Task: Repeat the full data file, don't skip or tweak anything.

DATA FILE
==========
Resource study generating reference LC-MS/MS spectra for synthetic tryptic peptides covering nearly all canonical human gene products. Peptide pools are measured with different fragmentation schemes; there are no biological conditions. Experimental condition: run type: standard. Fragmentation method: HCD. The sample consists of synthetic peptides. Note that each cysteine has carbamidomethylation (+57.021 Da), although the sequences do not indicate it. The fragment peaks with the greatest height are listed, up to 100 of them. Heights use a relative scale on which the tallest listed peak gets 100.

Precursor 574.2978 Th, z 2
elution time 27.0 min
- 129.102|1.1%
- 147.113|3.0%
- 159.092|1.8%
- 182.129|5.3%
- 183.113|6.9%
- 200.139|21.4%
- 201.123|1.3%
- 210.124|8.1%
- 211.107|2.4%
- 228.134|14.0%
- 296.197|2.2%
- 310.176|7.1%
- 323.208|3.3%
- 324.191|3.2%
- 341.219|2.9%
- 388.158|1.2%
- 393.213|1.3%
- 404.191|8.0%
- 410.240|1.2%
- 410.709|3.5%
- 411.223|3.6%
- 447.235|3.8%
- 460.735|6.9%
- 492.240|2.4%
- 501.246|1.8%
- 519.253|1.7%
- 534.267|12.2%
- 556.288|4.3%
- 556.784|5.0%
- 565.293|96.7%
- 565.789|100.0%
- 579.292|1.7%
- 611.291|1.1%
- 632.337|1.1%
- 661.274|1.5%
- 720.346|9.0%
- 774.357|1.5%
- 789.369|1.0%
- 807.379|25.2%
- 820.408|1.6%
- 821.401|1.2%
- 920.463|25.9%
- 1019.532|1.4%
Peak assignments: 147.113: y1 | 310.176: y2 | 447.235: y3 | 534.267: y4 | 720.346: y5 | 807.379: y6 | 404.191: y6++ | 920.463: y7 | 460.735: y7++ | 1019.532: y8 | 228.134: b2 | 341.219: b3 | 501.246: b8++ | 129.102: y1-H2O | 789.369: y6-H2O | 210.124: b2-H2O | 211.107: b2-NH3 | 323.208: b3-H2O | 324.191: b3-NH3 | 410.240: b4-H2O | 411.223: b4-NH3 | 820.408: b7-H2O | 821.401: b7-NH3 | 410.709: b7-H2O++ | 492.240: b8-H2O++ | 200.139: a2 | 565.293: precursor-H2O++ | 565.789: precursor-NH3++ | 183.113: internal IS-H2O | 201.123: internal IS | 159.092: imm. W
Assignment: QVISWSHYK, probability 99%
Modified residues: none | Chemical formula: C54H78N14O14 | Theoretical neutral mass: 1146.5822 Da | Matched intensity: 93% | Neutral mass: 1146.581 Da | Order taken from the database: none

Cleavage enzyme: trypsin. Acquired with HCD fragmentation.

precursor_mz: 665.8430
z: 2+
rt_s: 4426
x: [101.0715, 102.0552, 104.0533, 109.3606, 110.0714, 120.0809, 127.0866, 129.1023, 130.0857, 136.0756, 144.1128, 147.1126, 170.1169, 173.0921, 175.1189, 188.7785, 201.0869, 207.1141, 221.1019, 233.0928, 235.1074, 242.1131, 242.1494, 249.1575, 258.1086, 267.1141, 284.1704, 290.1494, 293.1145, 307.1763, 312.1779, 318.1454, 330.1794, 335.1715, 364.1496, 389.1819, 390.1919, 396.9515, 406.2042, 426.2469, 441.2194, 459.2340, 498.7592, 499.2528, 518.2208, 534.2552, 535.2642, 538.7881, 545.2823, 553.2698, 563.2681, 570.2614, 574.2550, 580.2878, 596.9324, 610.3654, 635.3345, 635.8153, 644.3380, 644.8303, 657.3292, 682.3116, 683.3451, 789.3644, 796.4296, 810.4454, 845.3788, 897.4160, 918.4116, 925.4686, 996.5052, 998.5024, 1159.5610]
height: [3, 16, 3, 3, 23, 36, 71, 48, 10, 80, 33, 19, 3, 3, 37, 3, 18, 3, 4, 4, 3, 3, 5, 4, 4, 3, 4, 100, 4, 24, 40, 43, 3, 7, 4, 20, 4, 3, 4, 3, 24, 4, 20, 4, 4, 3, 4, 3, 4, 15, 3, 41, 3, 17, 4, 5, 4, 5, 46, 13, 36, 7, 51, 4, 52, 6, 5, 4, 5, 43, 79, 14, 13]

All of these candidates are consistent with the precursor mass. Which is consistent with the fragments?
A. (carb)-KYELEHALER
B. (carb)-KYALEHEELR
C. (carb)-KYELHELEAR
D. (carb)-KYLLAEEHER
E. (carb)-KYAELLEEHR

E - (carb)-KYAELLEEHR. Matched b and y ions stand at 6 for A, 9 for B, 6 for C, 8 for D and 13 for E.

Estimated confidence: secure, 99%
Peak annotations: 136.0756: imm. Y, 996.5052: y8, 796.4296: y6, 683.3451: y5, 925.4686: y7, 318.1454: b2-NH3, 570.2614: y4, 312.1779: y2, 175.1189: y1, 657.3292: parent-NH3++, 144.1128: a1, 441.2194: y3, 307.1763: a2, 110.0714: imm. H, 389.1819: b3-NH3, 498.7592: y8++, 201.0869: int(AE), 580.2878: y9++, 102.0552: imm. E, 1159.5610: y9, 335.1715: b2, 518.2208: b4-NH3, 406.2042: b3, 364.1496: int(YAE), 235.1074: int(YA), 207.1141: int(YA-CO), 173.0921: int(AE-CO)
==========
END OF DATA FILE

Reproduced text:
Resource study generating reference LC-MS/MS spectra for synthetic tryptic peptides covering nearly all canonical human gene products. Peptide pools are measured with different fragmentation schemes; there are no biological conditions. Experimental condition: run type: standard. Fragmentation method: HCD. The sample consists of synthetic peptides. Note that each cysteine has carbamidomethylation (+57.021 Da), although the sequences do not indicate it. The fragment peaks with the greatest height are listed, up to 100 of them. Heights use a relative scale on which the tallest listed peak gets 100.

Precursor 574.2978 Th, z 2
elution time 27.0 min
- 129.102|1.1%
- 147.113|3.0%
- 159.092|1.8%
- 182.129|5.3%
- 183.113|6.9%
- 200.139|21.4%
- 201.123|1.3%
- 210.124|8.1%
- 211.107|2.4%
- 228.134|14.0%
- 296.197|2.2%
- 310.176|7.1%
- 323.208|3.3%
- 324.191|3.2%
- 341.219|2.9%
- 388.158|1.2%
- 393.213|1.3%
- 404.191|8.0%
- 410.240|1.2%
- 410.709|3.5%
- 411.223|3.6%
- 447.235|3.8%
- 460.735|6.9%
- 492.240|2.4%
- 501.246|1.8%
- 519.253|1.7%
- 534.267|12.2%
- 556.288|4.3%
- 556.784|5.0%
- 565.293|96.7%
- 565.789|100.0%
- 579.292|1.7%
- 611.291|1.1%
- 632.337|1.1%
- 661.274|1.5%
- 720.346|9.0%
- 774.357|1.5%
- 789.369|1.0%
- 807.379|25.2%
- 820.408|1.6%
- 821.401|1.2%
- 920.463|25.9%
- 1019.532|1.4%
Peak assignments: 147.113: y1 | 310.176: y2 | 447.235: y3 | 534.267: y4 | 720.346: y5 | 807.379: y6 | 404.191: y6++ | 920.463: y7 | 460.735: y7++ | 1019.532: y8 | 228.134: b2 | 341.219: b3 | 501.246: b8++ | 129.102: y1-H2O | 789.369: y6-H2O | 210.124: b2-H2O | 211.107: b2-NH3 | 323.208: b3-H2O | 324.191: b3-NH3 | 410.240: b4-H2O | 411.223: b4-NH3 | 820.408: b7-H2O | 821.401: b7-NH3 | 410.709: b7-H2O++ | 492.240: b8-H2O++ | 200.139: a2 | 565.293: precursor-H2O++ | 565.789: precursor-NH3++ | 183.113: internal IS-H2O | 201.123: internal IS | 159.092: imm. W
Assignment: QVISWSHYK, probability 99%
Modified residues: none | Chemical formula: C54H78N14O14 | Theoretical neutral mass: 1146.5822 Da | Matched intensity: 93% | Neutral mass: 1146.581 Da | Order taken from the database: none

Cleavage enzyme: trypsin. Acquired with HCD fragmentation.

precursor_mz: 665.8430
z: 2+
rt_s: 4426
x: [101.0715, 102.0552, 104.0533, 109.3606, 110.0714, 120.0809, 127.0866, 129.1023, 130.0857, 136.0756, 144.1128, 147.1126, 170.1169, 173.0921, 175.1189, 188.7785, 201.0869, 207.1141, 221.1019, 233.0928, 235.1074, 242.1131, 242.1494, 249.1575, 258.1086, 267.1141, 284.1704, 290.1494, 293.1145, 307.1763, 312.1779, 318.1454, 330.1794, 335.1715, 364.1496, 389.1819, 390.1919, 396.9515, 406.2042, 426.2469, 441.2194, 459.2340, 498.7592, 499.2528, 518.2208, 534.2552, 535.2642, 538.7881, 545.2823, 553.2698, 563.2681, 570.2614, 574.2550, 580.2878, 596.9324, 610.3654, 635.3345, 635.8153, 644.3380, 644.8303, 657.3292, 682.3116, 683.3451, 789.3644, 796.4296, 810.4454, 845.3788, 897.4160, 918.4116, 925.4686, 996.5052, 998.5024, 1159.5610]
height: [3, 16, 3, 3, 23, 36, 71, 48, 10, 80, 33, 19, 3, 3, 37, 3, 18, 3, 4, 4, 3, 3, 5, 4, 4, 3, 4, 100, 4, 24, 40, 43, 3, 7, 4, 20, 4, 3, 4, 3, 24, 4, 20, 4, 4, 3, 4, 3, 4, 15, 3, 41, 3, 17, 4, 5, 4, 5, 46, 13, 36, 7, 51, 4, 52, 6, 5, 4, 5, 43, 79, 14, 13]

All of these candidates are consistent with the precursor mass. Which is consistent with the fragments?
A. (carb)-KYELEHALER
B. (carb)-KYALEHEELR
C. (carb)-KYELHELEAR
D. (carb)-KYLLAEEHER
E. (carb)-KYAELLEEHR

E - (carb)-KYAELLEEHR. Matched b and y ions stand at 6 for A, 9 for B, 6 for C, 8 for D and 13 for E.

Estimated confidence: secure, 99%
Peak annotations: 136.0756: imm. Y, 996.5052: y8, 796.4296: y6, 683.3451: y5, 925.4686: y7, 318.1454: b2-NH3, 570.2614: y4, 312.1779: y2, 175.1189: y1, 657.3292: parent-NH3++, 144.1128: a1, 441.2194: y3, 307.1763: a2, 110.0714: imm. H, 389.1819: b3-NH3, 498.7592: y8++, 201.0869: int(AE), 580.2878: y9++, 102.0552: imm. E, 1159.5610: y9, 335.1715: b2, 518.2208: b4-NH3, 406.2042: b3, 364.1496: int(YAE), 235.1074: int(YA), 207.1141: int(YA-CO), 173.0921: int(AE-CO)